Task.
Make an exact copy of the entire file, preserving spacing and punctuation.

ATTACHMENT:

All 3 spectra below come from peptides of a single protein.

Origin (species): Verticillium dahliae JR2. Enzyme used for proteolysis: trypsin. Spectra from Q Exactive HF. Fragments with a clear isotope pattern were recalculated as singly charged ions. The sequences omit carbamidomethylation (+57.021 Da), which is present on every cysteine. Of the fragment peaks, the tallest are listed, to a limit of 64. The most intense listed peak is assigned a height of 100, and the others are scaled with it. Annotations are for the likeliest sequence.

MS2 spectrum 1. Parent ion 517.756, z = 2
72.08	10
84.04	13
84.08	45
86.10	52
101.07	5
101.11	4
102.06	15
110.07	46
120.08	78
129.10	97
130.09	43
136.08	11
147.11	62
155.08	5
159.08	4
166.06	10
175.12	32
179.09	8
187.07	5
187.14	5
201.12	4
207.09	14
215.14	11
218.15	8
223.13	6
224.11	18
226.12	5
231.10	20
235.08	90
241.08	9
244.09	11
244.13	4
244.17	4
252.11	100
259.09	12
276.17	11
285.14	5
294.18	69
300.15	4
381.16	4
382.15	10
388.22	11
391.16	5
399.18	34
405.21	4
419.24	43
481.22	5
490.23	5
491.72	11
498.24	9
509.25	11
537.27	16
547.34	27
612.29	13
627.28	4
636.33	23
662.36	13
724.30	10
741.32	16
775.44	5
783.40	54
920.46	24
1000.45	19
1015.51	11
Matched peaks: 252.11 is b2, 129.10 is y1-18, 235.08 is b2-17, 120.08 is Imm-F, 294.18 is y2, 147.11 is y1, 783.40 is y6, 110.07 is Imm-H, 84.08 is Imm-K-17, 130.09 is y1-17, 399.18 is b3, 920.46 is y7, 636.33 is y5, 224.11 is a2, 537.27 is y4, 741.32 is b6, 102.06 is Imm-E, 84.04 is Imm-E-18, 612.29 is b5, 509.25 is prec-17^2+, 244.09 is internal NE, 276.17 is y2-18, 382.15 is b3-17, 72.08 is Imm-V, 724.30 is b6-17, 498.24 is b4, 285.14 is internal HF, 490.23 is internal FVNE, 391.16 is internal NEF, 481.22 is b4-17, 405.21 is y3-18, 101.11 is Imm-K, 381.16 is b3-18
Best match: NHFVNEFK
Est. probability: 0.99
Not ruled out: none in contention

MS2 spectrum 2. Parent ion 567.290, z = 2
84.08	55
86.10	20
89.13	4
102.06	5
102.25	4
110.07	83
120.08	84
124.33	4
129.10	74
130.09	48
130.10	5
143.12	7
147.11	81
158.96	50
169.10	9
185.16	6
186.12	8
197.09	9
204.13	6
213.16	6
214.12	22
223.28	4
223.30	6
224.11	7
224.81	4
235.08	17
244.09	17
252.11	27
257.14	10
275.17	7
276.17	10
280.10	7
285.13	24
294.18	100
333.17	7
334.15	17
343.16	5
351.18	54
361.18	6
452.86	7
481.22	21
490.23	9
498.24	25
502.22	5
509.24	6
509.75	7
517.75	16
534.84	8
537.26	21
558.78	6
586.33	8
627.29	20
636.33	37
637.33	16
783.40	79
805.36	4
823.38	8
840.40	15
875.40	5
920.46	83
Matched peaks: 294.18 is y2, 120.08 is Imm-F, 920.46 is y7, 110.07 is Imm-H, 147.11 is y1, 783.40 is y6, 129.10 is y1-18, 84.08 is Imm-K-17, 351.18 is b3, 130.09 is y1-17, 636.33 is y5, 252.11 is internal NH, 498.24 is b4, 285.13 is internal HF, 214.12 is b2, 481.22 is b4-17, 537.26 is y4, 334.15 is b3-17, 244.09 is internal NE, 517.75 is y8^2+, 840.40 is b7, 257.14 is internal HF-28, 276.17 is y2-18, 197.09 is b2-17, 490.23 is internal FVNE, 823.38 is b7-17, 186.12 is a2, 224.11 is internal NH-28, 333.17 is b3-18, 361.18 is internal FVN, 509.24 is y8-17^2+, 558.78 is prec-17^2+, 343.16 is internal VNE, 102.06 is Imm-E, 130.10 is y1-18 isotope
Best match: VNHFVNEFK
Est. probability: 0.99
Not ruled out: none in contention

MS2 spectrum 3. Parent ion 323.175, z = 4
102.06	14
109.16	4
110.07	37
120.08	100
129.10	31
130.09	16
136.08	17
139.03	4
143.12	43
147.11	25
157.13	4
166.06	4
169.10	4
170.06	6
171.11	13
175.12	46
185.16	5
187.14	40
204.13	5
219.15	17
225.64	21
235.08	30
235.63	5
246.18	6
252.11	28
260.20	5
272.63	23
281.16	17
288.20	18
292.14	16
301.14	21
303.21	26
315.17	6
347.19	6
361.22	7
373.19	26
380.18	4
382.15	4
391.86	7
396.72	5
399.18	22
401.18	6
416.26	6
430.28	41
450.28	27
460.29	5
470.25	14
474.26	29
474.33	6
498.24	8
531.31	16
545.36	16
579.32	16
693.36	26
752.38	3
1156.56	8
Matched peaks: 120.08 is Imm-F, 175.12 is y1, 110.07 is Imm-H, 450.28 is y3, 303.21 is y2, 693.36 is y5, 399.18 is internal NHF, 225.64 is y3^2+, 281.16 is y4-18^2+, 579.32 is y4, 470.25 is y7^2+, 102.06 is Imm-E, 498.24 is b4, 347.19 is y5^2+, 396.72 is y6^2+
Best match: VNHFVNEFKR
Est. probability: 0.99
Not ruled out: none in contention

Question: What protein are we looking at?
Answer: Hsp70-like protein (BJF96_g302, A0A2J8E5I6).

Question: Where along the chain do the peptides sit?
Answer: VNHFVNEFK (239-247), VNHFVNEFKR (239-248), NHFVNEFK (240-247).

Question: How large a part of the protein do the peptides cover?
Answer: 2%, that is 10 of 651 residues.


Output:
All 3 spectra below come from peptides of a single protein.

Origin (species): Verticillium dahliae JR2. Enzyme used for proteolysis: trypsin. Spectra from Q Exactive HF. Fragments with a clear isotope pattern were recalculated as singly charged ions. The sequences omit carbamidomethylation (+57.021 Da), which is present on every cysteine. Of the fragment peaks, the tallest are listed, to a limit of 64. The most intense listed peak is assigned a height of 100, and the others are scaled with it. Annotations are for the likeliest sequence.

MS2 spectrum 1. Parent ion 517.756, z = 2
72.08	10
84.04	13
84.08	45
86.10	52
101.07	5
101.11	4
102.06	15
110.07	46
120.08	78
129.10	97
130.09	43
136.08	11
147.11	62
155.08	5
159.08	4
166.06	10
175.12	32
179.09	8
187.07	5
187.14	5
201.12	4
207.09	14
215.14	11
218.15	8
223.13	6
224.11	18
226.12	5
231.10	20
235.08	90
241.08	9
244.09	11
244.13	4
244.17	4
252.11	100
259.09	12
276.17	11
285.14	5
294.18	69
300.15	4
381.16	4
382.15	10
388.22	11
391.16	5
399.18	34
405.21	4
419.24	43
481.22	5
490.23	5
491.72	11
498.24	9
509.25	11
537.27	16
547.34	27
612.29	13
627.28	4
636.33	23
662.36	13
724.30	10
741.32	16
775.44	5
783.40	54
920.46	24
1000.45	19
1015.51	11
Matched peaks: 252.11 is b2, 129.10 is y1-18, 235.08 is b2-17, 120.08 is Imm-F, 294.18 is y2, 147.11 is y1, 783.40 is y6, 110.07 is Imm-H, 84.08 is Imm-K-17, 130.09 is y1-17, 399.18 is b3, 920.46 is y7, 636.33 is y5, 224.11 is a2, 537.27 is y4, 741.32 is b6, 102.06 is Imm-E, 84.04 is Imm-E-18, 612.29 is b5, 509.25 is prec-17^2+, 244.09 is internal NE, 276.17 is y2-18, 382.15 is b3-17, 72.08 is Imm-V, 724.30 is b6-17, 498.24 is b4, 285.14 is internal HF, 490.23 is internal FVNE, 391.16 is internal NEF, 481.22 is b4-17, 405.21 is y3-18, 101.11 is Imm-K, 381.16 is b3-18
Best match: NHFVNEFK
Est. probability: 0.99
Not ruled out: none in contention

MS2 spectrum 2. Parent ion 567.290, z = 2
84.08	55
86.10	20
89.13	4
102.06	5
102.25	4
110.07	83
120.08	84
124.33	4
129.10	74
130.09	48
130.10	5
143.12	7
147.11	81
158.96	50
169.10	9
185.16	6
186.12	8
197.09	9
204.13	6
213.16	6
214.12	22
223.28	4
223.30	6
224.11	7
224.81	4
235.08	17
244.09	17
252.11	27
257.14	10
275.17	7
276.17	10
280.10	7
285.13	24
294.18	100
333.17	7
334.15	17
343.16	5
351.18	54
361.18	6
452.86	7
481.22	21
490.23	9
498.24	25
502.22	5
509.24	6
509.75	7
517.75	16
534.84	8
537.26	21
558.78	6
586.33	8
627.29	20
636.33	37
637.33	16
783.40	79
805.36	4
823.38	8
840.40	15
875.40	5
920.46	83
Matched peaks: 294.18 is y2, 120.08 is Imm-F, 920.46 is y7, 110.07 is Imm-H, 147.11 is y1, 783.40 is y6, 129.10 is y1-18, 84.08 is Imm-K-17, 351.18 is b3, 130.09 is y1-17, 636.33 is y5, 252.11 is internal NH, 498.24 is b4, 285.13 is internal HF, 214.12 is b2, 481.22 is b4-17, 537.26 is y4, 334.15 is b3-17, 244.09 is internal NE, 517.75 is y8^2+, 840.40 is b7, 257.14 is internal HF-28, 276.17 is y2-18, 197.09 is b2-17, 490.23 is internal FVNE, 823.38 is b7-17, 186.12 is a2, 224.11 is internal NH-28, 333.17 is b3-18, 361.18 is internal FVN, 509.24 is y8-17^2+, 558.78 is prec-17^2+, 343.16 is internal VNE, 102.06 is Imm-E, 130.10 is y1-18 isotope
Best match: VNHFVNEFK
Est. probability: 0.99
Not ruled out: none in contention

MS2 spectrum 3. Parent ion 323.175, z = 4
102.06	14
109.16	4
110.07	37
120.08	100
129.10	31
130.09	16
136.08	17
139.03	4
143.12	43
147.11	25
157.13	4
166.06	4
169.10	4
170.06	6
171.11	13
175.12	46
185.16	5
187.14	40
204.13	5
219.15	17
225.64	21
235.08	30
235.63	5
246.18	6
252.11	28
260.20	5
272.63	23
281.16	17
288.20	18
292.14	16
301.14	21
303.21	26
315.17	6
347.19	6
361.22	7
373.19	26
380.18	4
382.15	4
391.86	7
396.72	5
399.18	22
401.18	6
416.26	6
430.28	41
450.28	27
460.29	5
470.25	14
474.26	29
474.33	6
498.24	8
531.31	16
545.36	16
579.32	16
693.36	26
752.38	3
1156.56	8
Matched peaks: 120.08 is Imm-F, 175.12 is y1, 110.07 is Imm-H, 450.28 is y3, 303.21 is y2, 693.36 is y5, 399.18 is internal NHF, 225.64 is y3^2+, 281.16 is y4-18^2+, 579.32 is y4, 470.25 is y7^2+, 102.06 is Imm-E, 498.24 is b4, 347.19 is y5^2+, 396.72 is y6^2+
Best match: VNHFVNEFKR
Est. probability: 0.99
Not ruled out: none in contention

Question: What protein are we looking at?
Answer: Hsp70-like protein (BJF96_g302, A0A2J8E5I6).

Question: Where along the chain do the peptides sit?
Answer: VNHFVNEFK (239-247), VNHFVNEFKR (239-248), NHFVNEFK (240-247).

Question: How large a part of the protein do the peptides cover?
Answer: 2%, that is 10 of 651 residues.